Do you ever put things on your ‘To Do’ list and dread them for a few days only to find that actually completing the abominable task was not as bad as the wasted time worrying. Per usual, this was the approach I took towards my nurse practitioner recertification process. I anticipated recertification would be a pain in the you-know-where only to find that dreading the process had been the worst part.
If you have practiced at least 1,000 hours since your initial NP certification and completed required hours of continuing education, just 75 hours for the AANP, the nurse practitioner recertification process is simple. If you have not completed the required number of practice hours the process is a bit more complex; unfortunately, you will likely need to retake the national nurse practitioner certification exam. We won’t go there today. Let’s talk about the simpler option- recertification based on practice hours and continuing education credits.
To begin the recertification process, simply visit either the ANCC or AANP certification website, depending on the organization with which your hold your certification. The first problem I ran into with my recertification was that the AANP and the AANP Certification websites are different entities. A minor headache and about 5 minutes later I figured this out.
Next, create a username and password and fill out the personal profile including your RN license number. At this point, you are done for the day. The AANP or ANCC must verify your license number which takes at least 24 business hours.
Once your account and RN license has been verified, simply start the recertification process by clicking the ‘Renew Your Certification’ box. This will lead you to input the number of hours you practiced in both your current and prior nurse practitioner positions. I did not contact my prior employers requesting the number of hours I have practiced down to the very last lunch break. I simply completed my own rough calculation making sure to grossly underestimate should my recertification be audited. It is easy to reach the 1,000 hour requirement mark so even if you underestimate your practice hours, you will likely have no problem reaching the required number of clinical practice hours.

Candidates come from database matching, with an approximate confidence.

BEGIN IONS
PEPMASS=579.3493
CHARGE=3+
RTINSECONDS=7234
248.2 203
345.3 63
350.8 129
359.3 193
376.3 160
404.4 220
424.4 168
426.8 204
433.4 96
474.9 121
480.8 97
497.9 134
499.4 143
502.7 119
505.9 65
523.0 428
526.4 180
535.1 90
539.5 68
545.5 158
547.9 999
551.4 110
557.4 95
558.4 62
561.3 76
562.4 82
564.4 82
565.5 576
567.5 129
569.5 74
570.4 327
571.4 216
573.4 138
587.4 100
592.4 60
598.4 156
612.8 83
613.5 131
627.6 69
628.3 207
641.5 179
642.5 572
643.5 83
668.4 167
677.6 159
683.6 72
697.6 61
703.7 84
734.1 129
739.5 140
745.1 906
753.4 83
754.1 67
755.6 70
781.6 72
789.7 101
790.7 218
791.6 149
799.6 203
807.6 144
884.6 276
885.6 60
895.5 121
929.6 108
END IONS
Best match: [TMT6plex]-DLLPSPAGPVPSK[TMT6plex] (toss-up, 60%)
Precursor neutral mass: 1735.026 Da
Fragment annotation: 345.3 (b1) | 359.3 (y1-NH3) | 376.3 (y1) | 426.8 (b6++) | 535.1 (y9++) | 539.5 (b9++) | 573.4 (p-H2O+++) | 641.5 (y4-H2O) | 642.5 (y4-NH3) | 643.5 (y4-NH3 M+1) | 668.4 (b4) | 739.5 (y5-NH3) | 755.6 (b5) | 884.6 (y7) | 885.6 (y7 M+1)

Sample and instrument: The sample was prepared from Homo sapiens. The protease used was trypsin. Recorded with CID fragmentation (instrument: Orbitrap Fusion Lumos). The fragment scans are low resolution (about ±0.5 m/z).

Next, the recertification site will prompt you to upload copies of your continuing education certificates. Again, I took the route of the underachiever to save my time and sanity. Rather than uploading every last CE certificate, including those worth about 15 minutes of educational credit, I uploaded the certificates containing the most hours. My FNP recertification through the AANP required 75 hours of continuing education credit. I uploaded 5 certificates totaling about 80 hours of CE onto the recertification site ignoring the certificates for the hundred or so other hours I have completed. No extra credit points in the recertification process- forget showing off by taking the time to scan and upload proof of my extra continuing education.
Finally, submit your application. It took about a week for my application to be reviewed and approved, I said a silent “Woo-Hoo” this morning when I rechecked the AANP certification site to find a ‘Complete’ next to my application status. I am now officially certified to practice through 2018.
Based on my nurse practitioner recertification experience, here are a few tips to help streamline your own recertification process:
- Scan and save your continuing education certificates on your computer as you complete your CE hours. This will save you time and frustration in front of the scanner when your time to re-certify has arrived
- Think ahead. You can start the recertification process up to one year before your current certification expires. I am so glad I acted early rather than dreading this easy process for the next 8 months.
- Going through a name change? First, re-certify, then change your name. I have recently begun the name change process for my nursing licenses which did complicate the process. Complete one task then the other. Doing both simultaneously muddies the waters and makes the process much more difficult.
Do you have less than a year until your nurse practitioner recertification? Start now and get this process off your ‘To Do’ list. It won’t take much time and will be well worth the relief you feel in getting your NP recertification off your shoulders. What else do you have to do during these gloomy, winter days anyway?